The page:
Creating a space for communication

Lockdown has give me the opportunity to observe, sense, and reflect about how we communicate and collaborate. Here are some observations;

  1. Creating a common space for cultivating a shared understanding (not necessary agreement) is the most important objective of any communication, especially for those who want to collaborate and co-create.
  2. Listening is not enough. One must observe, feel, empathise and try to imagine what someone means.
  3. Spoken words do not provide a complete picture of what someone means. Words are shaped by different cultures, professional disciplines, and personal orientation. One must encourage people to communicate with different modes of communication and be genuinely curious about and ask questions to better understand what they mean.

4. I have found that I am more effective in being understood when I start my communication with “picture this” or “imagine this” and then ask “what do you see?” or “how do you feel?”

5. As much as video chat is efficient, and productive use of time, it lacks one key component of interpersonal communication. It fails to create a sense of a shared space and exchange of energy. If I cannot send or receive constructive energy, then my communication is compromised.

6. Sensing silence and allowing silence during communication enables reflection and empathic listening, observing and sensing. Uncomfortable silence is a critical part of the process of creating a space for shared understanding.

7. There is a difference between expressing a different perspective and arguing. Arguing creates unwelcome energy. On the other hand. the outcomes are richer when difference of perspectives are given time and space to live unresolved until there is either an agreement or accommodation.

8. It never helps to respond with a no. Even worse, it does not help to ignore a disagreeable opinion. It is best to acknowledge the disagreement, and then express an alternative opinion. By saying “I hear you, and I have a different perspective…”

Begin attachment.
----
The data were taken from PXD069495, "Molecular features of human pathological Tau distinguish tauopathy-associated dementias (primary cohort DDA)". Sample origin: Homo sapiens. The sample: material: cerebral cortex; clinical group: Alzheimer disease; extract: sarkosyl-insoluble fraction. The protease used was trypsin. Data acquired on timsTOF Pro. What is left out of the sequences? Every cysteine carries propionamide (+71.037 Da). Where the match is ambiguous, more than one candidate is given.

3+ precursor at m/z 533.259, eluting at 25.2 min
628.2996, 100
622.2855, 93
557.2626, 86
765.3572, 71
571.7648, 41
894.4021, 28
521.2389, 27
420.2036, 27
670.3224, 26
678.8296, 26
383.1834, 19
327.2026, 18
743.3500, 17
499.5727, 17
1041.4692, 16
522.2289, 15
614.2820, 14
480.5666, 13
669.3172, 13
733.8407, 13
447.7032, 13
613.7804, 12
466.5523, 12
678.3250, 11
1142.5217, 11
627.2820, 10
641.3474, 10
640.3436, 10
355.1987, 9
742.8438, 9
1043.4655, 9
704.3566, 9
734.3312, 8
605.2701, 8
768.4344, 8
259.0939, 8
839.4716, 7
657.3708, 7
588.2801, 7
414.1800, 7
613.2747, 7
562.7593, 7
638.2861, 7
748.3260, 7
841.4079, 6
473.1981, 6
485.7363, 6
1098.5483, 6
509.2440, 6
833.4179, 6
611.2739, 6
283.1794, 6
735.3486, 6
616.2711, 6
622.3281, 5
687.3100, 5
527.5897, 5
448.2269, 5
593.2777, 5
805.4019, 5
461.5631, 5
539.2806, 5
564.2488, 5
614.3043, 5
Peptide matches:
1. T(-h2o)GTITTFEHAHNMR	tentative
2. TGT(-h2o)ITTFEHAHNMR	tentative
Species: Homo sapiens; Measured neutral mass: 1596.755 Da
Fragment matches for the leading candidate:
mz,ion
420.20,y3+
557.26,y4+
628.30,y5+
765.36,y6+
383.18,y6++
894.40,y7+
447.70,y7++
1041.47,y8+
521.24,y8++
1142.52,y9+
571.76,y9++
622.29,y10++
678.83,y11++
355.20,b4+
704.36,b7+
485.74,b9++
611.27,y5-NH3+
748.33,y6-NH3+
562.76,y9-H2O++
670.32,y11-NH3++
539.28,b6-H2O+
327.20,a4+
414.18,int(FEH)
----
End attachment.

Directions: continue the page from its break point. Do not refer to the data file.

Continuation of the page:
9. Another method I find useful is- before disagreeing with someone’s idea or a belief, if I ask “why do you think so?” Or “Can you help me understand your idea or opinion please” I get the opportunity to consider the other person’s perspective before committing (in my mind) to disagreeing with it. It also sends the other person a message that I have considered her/ his perspective before presenting mine.

10. Lockdown has created a distance, as well as deprived us of communication with post it notes, white boards and flip charts. Engineers have invented alternate technology tools. However these tools, though efficient, lack intuitiveness for some while at the same time they bring excitement to those who are comfortable with software tools. That creates inequality in the natural comfort of communication and creates technology fatigue for some people.

11. Human touch is extremely important. Being present in a moment is very important. No matter how advanced technology gets, there is no substitute to being in the moment with the people you want to create an understanding with. If we relied too much on technology for remote communication, I am afraid we will create emotionally deprived and socially dysfunctional people.

Let us not compromise our natural instinct for empathy for the sake of efficiencies.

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